Culturally Responsive Teaching: Tips for Teaching Abroad

Teaching abroad is really exciting – you get wrapped up in what to pack, update your passport, and start drafting up your travel bucket list. With all of your to-dos it may be easy to forget what you are really heading abroad for – to teach! Of course you know that culture and life will be different abroad than at home, but have you really processed that? Have you done your research about the cultural norms in your new city? Informing yourself before you depart will not make you just a good teacher, but a culturally responsive teacher.


Researching the culture is crucial before stepping into the classroom on day one:

  • Can you wear shoes inside?
  • Do you shake hands or bow to greet your colleagues?
  • Are students encouraged to listen quietly or engage in conversations?
  • What’s the proper attire?
  • Are there political boundaries you should try to deviate from?

A North American or Western upbringing has given you different cultural norms than those who have grown up in other parts of the world. It’s time to adapt so that you can be a culturally responsive teacher.

Here’s an example of my rookie mistake. When I taught abroad in South Korea I wrote my name in red on the board when introducing myself. “No big deal,” I thought. Well, that was wrong. I immediately learned from a few eight year olds to never write anyone’s name in red, because it’s really bad luck. Oops! I learned quickly that I needed to do a bit more research on where I was living to be a more culturally sensitive teacher.


For those of you who have taught in the States or a Western country, you’ll need to erase your classroom preconceptions and adapt your teaching methods if you’re heading for the Middle East or Asia. Put yourself in the students’ shoes. What do the students, kiddos or adults, want to talk about? What do they find fascinating about their own pop culture, history, food, national heroes, sports, or important holidays? Be sensitive to what may be inappropriate and stay away from hot button issues that may get you in trouble. Do you really think they would care about American political rants (no thanks) or the religion that you grew up in? Probably not. Do they want to share with you their favorite sports or pop stars? Maybe!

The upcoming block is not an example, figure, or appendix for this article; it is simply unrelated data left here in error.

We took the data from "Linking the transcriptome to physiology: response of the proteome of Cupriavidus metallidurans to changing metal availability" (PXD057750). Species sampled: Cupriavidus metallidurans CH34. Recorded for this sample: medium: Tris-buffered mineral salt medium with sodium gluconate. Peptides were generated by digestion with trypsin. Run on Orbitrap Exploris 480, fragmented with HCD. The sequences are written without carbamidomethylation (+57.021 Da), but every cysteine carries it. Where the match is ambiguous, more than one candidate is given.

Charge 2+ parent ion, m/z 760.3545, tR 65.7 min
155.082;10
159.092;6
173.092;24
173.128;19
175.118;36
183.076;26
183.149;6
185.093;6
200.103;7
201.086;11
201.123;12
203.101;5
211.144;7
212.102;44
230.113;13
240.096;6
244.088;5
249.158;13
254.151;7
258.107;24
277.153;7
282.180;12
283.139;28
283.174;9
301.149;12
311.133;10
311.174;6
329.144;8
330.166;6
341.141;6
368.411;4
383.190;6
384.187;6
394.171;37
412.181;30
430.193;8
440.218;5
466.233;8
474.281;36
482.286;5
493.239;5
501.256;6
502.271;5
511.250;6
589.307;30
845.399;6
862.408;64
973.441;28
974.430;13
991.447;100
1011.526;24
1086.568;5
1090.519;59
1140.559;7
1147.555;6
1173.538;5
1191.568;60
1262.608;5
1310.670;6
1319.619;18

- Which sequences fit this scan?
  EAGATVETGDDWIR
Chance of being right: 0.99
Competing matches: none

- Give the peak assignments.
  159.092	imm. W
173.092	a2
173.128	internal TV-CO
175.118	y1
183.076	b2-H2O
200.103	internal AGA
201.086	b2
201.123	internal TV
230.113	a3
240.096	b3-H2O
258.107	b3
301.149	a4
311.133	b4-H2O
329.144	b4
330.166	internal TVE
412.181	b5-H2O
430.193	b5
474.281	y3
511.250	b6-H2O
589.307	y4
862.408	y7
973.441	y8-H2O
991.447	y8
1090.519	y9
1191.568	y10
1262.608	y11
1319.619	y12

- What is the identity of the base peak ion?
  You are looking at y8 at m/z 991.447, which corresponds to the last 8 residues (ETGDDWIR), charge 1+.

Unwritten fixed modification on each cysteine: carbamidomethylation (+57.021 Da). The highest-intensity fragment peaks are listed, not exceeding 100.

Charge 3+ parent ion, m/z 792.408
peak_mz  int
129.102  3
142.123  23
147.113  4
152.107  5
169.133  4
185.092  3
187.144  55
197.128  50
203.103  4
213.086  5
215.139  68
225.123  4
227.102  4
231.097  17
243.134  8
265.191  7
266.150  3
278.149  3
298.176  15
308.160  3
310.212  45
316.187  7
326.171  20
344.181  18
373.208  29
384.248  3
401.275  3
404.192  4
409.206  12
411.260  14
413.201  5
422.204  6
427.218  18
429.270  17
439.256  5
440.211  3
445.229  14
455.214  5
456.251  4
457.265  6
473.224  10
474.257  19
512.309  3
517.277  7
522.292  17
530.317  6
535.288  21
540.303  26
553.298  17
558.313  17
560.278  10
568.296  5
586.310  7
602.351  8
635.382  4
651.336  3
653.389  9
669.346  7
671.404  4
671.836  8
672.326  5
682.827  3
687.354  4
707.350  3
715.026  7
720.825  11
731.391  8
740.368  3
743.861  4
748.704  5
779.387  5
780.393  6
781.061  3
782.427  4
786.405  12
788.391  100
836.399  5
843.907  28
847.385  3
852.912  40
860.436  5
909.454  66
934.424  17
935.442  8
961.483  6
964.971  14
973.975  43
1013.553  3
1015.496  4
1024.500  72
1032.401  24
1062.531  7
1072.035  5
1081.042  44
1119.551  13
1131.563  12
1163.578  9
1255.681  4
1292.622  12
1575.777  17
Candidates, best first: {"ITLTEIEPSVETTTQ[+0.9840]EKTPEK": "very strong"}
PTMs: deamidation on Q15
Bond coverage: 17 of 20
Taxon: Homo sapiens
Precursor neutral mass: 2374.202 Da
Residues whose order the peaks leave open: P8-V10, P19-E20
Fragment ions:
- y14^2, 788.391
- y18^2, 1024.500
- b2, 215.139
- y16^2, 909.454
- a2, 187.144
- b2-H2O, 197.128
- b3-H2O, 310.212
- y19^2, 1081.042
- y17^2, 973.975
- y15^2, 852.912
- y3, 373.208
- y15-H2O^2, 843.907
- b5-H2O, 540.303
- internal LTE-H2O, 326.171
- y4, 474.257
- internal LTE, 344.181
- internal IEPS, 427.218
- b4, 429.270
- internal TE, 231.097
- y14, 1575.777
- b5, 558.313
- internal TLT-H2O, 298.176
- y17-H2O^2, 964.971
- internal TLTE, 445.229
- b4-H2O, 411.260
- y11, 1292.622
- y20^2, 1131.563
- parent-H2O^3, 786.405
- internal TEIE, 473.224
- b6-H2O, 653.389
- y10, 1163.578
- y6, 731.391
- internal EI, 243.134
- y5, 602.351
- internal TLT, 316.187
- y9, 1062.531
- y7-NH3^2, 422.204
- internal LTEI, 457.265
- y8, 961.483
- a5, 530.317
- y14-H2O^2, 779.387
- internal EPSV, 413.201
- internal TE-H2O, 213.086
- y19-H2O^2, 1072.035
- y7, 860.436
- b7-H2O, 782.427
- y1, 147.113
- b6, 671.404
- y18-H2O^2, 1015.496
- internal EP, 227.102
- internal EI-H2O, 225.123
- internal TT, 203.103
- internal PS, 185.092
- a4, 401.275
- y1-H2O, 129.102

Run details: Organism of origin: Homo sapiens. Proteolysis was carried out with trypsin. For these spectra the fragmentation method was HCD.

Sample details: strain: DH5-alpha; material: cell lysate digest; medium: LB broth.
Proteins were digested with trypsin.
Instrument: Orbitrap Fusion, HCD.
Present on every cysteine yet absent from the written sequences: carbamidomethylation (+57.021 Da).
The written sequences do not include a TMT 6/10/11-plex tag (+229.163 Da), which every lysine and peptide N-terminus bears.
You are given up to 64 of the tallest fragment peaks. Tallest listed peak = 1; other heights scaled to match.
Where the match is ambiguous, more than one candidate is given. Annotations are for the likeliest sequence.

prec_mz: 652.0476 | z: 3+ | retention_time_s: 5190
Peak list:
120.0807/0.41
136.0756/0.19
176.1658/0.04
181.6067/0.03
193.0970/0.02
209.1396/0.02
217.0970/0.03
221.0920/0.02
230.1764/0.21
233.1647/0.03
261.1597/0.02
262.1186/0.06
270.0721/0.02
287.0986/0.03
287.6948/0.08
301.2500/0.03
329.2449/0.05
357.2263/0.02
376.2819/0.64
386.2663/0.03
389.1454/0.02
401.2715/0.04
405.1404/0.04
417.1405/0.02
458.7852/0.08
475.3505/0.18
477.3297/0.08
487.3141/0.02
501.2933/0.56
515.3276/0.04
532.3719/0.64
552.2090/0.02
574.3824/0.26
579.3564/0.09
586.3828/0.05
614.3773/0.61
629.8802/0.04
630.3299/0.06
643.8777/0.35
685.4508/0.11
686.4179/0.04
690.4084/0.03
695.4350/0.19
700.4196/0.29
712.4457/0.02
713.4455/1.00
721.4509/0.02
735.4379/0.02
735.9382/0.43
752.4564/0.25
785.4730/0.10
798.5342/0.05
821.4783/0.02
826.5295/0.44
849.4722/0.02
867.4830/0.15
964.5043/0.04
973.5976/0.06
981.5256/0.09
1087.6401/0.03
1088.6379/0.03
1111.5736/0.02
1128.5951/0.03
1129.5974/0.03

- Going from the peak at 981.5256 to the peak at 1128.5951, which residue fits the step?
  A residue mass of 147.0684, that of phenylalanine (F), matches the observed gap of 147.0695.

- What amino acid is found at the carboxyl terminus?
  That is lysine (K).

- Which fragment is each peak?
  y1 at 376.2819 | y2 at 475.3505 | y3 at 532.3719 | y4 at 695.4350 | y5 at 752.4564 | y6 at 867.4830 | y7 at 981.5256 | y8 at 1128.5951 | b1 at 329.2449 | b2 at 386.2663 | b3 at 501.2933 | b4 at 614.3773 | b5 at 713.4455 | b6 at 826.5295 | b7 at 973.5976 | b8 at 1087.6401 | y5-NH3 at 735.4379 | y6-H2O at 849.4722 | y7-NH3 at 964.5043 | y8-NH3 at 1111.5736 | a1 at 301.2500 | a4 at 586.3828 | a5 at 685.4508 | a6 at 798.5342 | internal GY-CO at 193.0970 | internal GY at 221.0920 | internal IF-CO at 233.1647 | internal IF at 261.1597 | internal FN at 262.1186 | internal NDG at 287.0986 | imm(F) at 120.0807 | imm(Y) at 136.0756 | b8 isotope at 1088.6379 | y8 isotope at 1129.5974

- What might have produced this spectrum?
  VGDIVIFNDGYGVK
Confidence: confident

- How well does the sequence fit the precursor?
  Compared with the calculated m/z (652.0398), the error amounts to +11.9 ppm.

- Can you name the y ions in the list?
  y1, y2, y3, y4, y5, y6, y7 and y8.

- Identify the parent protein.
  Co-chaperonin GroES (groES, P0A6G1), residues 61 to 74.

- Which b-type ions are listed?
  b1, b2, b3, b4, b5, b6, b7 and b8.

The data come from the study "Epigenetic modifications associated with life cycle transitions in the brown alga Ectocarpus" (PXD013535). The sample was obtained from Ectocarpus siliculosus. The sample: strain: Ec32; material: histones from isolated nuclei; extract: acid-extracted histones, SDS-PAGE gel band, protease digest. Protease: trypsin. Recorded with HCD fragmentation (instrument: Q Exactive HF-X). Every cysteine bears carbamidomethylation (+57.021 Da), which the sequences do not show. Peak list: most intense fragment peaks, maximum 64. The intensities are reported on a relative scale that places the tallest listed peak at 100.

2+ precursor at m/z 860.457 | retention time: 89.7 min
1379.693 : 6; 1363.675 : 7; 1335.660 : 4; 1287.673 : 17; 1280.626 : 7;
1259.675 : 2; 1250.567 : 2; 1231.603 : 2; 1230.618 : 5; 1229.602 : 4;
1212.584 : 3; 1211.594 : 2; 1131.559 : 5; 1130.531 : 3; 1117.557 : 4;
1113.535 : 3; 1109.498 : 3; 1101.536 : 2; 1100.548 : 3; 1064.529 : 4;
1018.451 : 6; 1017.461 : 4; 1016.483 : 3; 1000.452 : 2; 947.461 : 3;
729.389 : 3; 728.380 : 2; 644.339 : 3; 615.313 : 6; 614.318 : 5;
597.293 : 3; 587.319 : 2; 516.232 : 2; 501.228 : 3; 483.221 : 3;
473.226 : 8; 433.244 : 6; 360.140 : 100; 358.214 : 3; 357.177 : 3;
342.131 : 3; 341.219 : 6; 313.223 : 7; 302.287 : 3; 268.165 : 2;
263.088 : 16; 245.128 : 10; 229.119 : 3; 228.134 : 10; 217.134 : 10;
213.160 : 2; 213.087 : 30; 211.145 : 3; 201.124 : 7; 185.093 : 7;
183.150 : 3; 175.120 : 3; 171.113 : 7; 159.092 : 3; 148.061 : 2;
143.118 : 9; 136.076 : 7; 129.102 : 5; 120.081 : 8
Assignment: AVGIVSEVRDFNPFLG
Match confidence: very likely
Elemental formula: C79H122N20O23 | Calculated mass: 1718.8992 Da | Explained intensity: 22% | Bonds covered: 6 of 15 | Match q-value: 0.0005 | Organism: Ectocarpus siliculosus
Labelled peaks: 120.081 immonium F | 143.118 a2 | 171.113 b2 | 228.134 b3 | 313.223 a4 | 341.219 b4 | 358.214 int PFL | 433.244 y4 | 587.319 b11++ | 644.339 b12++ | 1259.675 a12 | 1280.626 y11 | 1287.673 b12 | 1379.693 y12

Not only can your students help you brainstorm key topics for lesson plans, but they can be your best teachers on learning about their culture.


Ask students what they like. Monitor their classroom behavior to see how they learn and respond while in class.

You can:

  • Post a calendar with national holidays throughout the academic year.
  • Have a cooking class with food the students like (or add in food from around the world).
  • Have students plan a festival with their favorite bands.
  • Have students create an itinerary of their dream vacation.
  • Pair up older students to do mock interviews for a job they want.
  • And lots more. Just keep it all very student centered and you’ll be on the road to success.

Add in games, music, acting, writing, speaking, singing, dancing, and even some friendly competitions to keep the classroom fun and engaging.


It’s important to be a culturally responsive teacher because it will not only enhance the ability for your students to truly learn in a setting that is appropriate for them, but it will also make you a more respectable teacher. Win-win for everyone! Students may not retain English if all of your lessons are relevant to the culture that you have been brought up with. Yes, they may inquire about your favorite holidays or assume you just gobble McDonald’s all day while listening to Taylor Swift on repeat. But keep a balance of offering both your interests while asking about theirs.

Whether you’re fresh out of college or are a seasoned classroom teacher, it’s going to take some preparation to be a culturally responsive teacher. Students will be expecting to learn from you, but keep in mind you’ll be learning a lot too! As a culturally responsive teacher you’ll build a great classroom environment and be able to engage learners in a way that is completely unique for them and have a much more rewarding experience overseas.


Written by Lauren Kubik

Useful Resources for Teaching Abroad

We want you to succeed. We want you to have the experience of a lifetime, teaching in places around the world! To help you along your journey, we have curated some helpful resources below:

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